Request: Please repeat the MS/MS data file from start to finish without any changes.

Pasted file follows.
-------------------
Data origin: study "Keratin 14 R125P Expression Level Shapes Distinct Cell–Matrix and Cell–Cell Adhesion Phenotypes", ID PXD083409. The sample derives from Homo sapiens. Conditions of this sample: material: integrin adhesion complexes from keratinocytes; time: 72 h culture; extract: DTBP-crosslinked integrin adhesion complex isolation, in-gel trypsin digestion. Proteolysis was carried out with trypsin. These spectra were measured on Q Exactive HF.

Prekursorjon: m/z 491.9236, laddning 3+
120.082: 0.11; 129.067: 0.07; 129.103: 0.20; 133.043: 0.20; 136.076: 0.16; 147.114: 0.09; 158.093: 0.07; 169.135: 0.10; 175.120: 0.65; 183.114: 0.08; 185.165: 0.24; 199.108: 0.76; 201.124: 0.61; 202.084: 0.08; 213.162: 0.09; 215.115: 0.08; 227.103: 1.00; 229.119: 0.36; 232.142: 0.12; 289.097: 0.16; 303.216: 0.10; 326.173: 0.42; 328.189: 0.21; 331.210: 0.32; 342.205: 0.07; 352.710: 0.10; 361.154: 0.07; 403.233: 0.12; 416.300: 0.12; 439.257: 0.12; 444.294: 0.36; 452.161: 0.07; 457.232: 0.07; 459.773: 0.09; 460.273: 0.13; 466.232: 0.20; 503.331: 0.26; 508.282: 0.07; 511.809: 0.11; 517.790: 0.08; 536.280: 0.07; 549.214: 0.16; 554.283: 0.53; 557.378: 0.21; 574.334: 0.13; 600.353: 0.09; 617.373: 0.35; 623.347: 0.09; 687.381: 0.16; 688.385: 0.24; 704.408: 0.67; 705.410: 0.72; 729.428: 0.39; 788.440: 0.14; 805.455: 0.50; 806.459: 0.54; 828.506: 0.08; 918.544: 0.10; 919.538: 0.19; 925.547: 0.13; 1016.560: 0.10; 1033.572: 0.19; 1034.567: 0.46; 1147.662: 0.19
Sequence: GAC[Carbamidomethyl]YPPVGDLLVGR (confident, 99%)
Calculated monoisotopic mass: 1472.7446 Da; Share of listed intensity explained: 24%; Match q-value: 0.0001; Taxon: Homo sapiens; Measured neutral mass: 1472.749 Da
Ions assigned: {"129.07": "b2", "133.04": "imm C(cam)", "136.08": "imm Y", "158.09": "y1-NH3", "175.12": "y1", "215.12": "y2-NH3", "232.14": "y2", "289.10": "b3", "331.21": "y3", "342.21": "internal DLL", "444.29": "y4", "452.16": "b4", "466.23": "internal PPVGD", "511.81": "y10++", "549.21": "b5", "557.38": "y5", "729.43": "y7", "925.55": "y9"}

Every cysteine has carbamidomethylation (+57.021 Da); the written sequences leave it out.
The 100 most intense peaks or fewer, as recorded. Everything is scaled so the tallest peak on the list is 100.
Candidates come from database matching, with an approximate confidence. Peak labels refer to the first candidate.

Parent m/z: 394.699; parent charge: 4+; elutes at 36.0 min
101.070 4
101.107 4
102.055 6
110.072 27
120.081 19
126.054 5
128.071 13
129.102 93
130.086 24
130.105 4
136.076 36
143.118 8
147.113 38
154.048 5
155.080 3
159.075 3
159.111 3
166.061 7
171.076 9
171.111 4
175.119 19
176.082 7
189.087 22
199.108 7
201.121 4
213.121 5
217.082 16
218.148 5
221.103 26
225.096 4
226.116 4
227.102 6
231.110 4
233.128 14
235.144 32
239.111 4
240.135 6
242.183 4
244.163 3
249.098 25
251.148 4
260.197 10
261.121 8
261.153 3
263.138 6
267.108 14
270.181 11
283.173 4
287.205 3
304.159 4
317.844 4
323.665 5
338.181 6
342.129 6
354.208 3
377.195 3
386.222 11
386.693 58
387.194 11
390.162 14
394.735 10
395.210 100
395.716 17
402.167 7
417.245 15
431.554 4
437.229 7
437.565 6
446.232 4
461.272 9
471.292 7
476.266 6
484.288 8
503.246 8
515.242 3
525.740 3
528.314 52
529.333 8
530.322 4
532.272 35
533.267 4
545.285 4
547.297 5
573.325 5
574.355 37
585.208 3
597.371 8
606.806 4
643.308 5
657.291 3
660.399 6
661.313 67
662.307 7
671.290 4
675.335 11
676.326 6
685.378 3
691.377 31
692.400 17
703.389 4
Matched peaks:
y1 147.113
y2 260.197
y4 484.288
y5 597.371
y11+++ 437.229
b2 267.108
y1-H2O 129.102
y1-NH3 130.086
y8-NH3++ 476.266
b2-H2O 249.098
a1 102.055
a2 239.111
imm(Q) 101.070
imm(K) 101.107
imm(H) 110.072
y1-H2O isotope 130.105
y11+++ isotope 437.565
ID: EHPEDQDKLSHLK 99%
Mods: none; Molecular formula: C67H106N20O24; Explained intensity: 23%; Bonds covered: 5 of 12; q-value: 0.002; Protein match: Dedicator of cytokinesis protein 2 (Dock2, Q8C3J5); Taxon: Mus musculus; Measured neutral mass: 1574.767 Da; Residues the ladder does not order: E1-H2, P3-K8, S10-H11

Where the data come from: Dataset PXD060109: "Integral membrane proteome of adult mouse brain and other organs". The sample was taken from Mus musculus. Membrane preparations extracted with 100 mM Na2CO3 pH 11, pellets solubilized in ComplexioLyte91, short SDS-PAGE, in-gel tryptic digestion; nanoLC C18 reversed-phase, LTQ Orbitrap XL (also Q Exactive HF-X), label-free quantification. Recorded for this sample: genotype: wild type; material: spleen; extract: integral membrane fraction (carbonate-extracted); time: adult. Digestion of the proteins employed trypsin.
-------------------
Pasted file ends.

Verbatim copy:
Data origin: study "Keratin 14 R125P Expression Level Shapes Distinct Cell–Matrix and Cell–Cell Adhesion Phenotypes", ID PXD083409. The sample derives from Homo sapiens. Conditions of this sample: material: integrin adhesion complexes from keratinocytes; time: 72 h culture; extract: DTBP-crosslinked integrin adhesion complex isolation, in-gel trypsin digestion. Proteolysis was carried out with trypsin. These spectra were measured on Q Exactive HF.

Prekursorjon: m/z 491.9236, laddning 3+
120.082: 0.11; 129.067: 0.07; 129.103: 0.20; 133.043: 0.20; 136.076: 0.16; 147.114: 0.09; 158.093: 0.07; 169.135: 0.10; 175.120: 0.65; 183.114: 0.08; 185.165: 0.24; 199.108: 0.76; 201.124: 0.61; 202.084: 0.08; 213.162: 0.09; 215.115: 0.08; 227.103: 1.00; 229.119: 0.36; 232.142: 0.12; 289.097: 0.16; 303.216: 0.10; 326.173: 0.42; 328.189: 0.21; 331.210: 0.32; 342.205: 0.07; 352.710: 0.10; 361.154: 0.07; 403.233: 0.12; 416.300: 0.12; 439.257: 0.12; 444.294: 0.36; 452.161: 0.07; 457.232: 0.07; 459.773: 0.09; 460.273: 0.13; 466.232: 0.20; 503.331: 0.26; 508.282: 0.07; 511.809: 0.11; 517.790: 0.08; 536.280: 0.07; 549.214: 0.16; 554.283: 0.53; 557.378: 0.21; 574.334: 0.13; 600.353: 0.09; 617.373: 0.35; 623.347: 0.09; 687.381: 0.16; 688.385: 0.24; 704.408: 0.67; 705.410: 0.72; 729.428: 0.39; 788.440: 0.14; 805.455: 0.50; 806.459: 0.54; 828.506: 0.08; 918.544: 0.10; 919.538: 0.19; 925.547: 0.13; 1016.560: 0.10; 1033.572: 0.19; 1034.567: 0.46; 1147.662: 0.19
Sequence: GAC[Carbamidomethyl]YPPVGDLLVGR (confident, 99%)
Calculated monoisotopic mass: 1472.7446 Da; Share of listed intensity explained: 24%; Match q-value: 0.0001; Taxon: Homo sapiens; Measured neutral mass: 1472.749 Da
Ions assigned: {"129.07": "b2", "133.04": "imm C(cam)", "136.08": "imm Y", "158.09": "y1-NH3", "175.12": "y1", "215.12": "y2-NH3", "232.14": "y2", "289.10": "b3", "331.21": "y3", "342.21": "internal DLL", "444.29": "y4", "452.16": "b4", "466.23": "internal PPVGD", "511.81": "y10++", "549.21": "b5", "557.38": "y5", "729.43": "y7", "925.55": "y9"}

Every cysteine has carbamidomethylation (+57.021 Da); the written sequences leave it out.
The 100 most intense peaks or fewer, as recorded. Everything is scaled so the tallest peak on the list is 100.
Candidates come from database matching, with an approximate confidence. Peak labels refer to the first candidate.

Parent m/z: 394.699; parent charge: 4+; elutes at 36.0 min
101.070 4
101.107 4
102.055 6
110.072 27
120.081 19
126.054 5
128.071 13
129.102 93
130.086 24
130.105 4
136.076 36
143.118 8
147.113 38
154.048 5
155.080 3
159.075 3
159.111 3
166.061 7
171.076 9
171.111 4
175.119 19
176.082 7
189.087 22
199.108 7
201.121 4
213.121 5
217.082 16
218.148 5
221.103 26
225.096 4
226.116 4
227.102 6
231.110 4
233.128 14
235.144 32
239.111 4
240.135 6
242.183 4
244.163 3
249.098 25
251.148 4
260.197 10
261.121 8
261.153 3
263.138 6
267.108 14
270.181 11
283.173 4
287.205 3
304.159 4
317.844 4
323.665 5
338.181 6
342.129 6
354.208 3
377.195 3
386.222 11
386.693 58
387.194 11
390.162 14
394.735 10
395.210 100
395.716 17
402.167 7
417.245 15
431.554 4
437.229 7
437.565 6
446.232 4
461.272 9
471.292 7
476.266 6
484.288 8
503.246 8
515.242 3
525.740 3
528.314 52
529.333 8
530.322 4
532.272 35
533.267 4
545.285 4
547.297 5
573.325 5
574.355 37
585.208 3
597.371 8
606.806 4
643.308 5
657.291 3
660.399 6
661.313 67
662.307 7
671.290 4
675.335 11
676.326 6
685.378 3
691.377 31
692.400 17
703.389 4
Matched peaks:
y1 147.113
y2 260.197
y4 484.288
y5 597.371
y11+++ 437.229
b2 267.108
y1-H2O 129.102
y1-NH3 130.086
y8-NH3++ 476.266
b2-H2O 249.098
a1 102.055
a2 239.111
imm(Q) 101.070
imm(K) 101.107
imm(H) 110.072
y1-H2O isotope 130.105
y11+++ isotope 437.565
ID: EHPEDQDKLSHLK 99%
Mods: none; Molecular formula: C67H106N20O24; Explained intensity: 23%; Bonds covered: 5 of 12; q-value: 0.002; Protein match: Dedicator of cytokinesis protein 2 (Dock2, Q8C3J5); Taxon: Mus musculus; Measured neutral mass: 1574.767 Da; Residues the ladder does not order: E1-H2, P3-K8, S10-H11

Where the data come from: Dataset PXD060109: "Integral membrane proteome of adult mouse brain and other organs". The sample was taken from Mus musculus. Membrane preparations extracted with 100 mM Na2CO3 pH 11, pellets solubilized in ComplexioLyte91, short SDS-PAGE, in-gel tryptic digestion; nanoLC C18 reversed-phase, LTQ Orbitrap XL (also Q Exactive HF-X), label-free quantification. Recorded for this sample: genotype: wild type; material: spleen; extract: integral membrane fraction (carbonate-extracted); time: adult. Digestion of the proteins employed trypsin.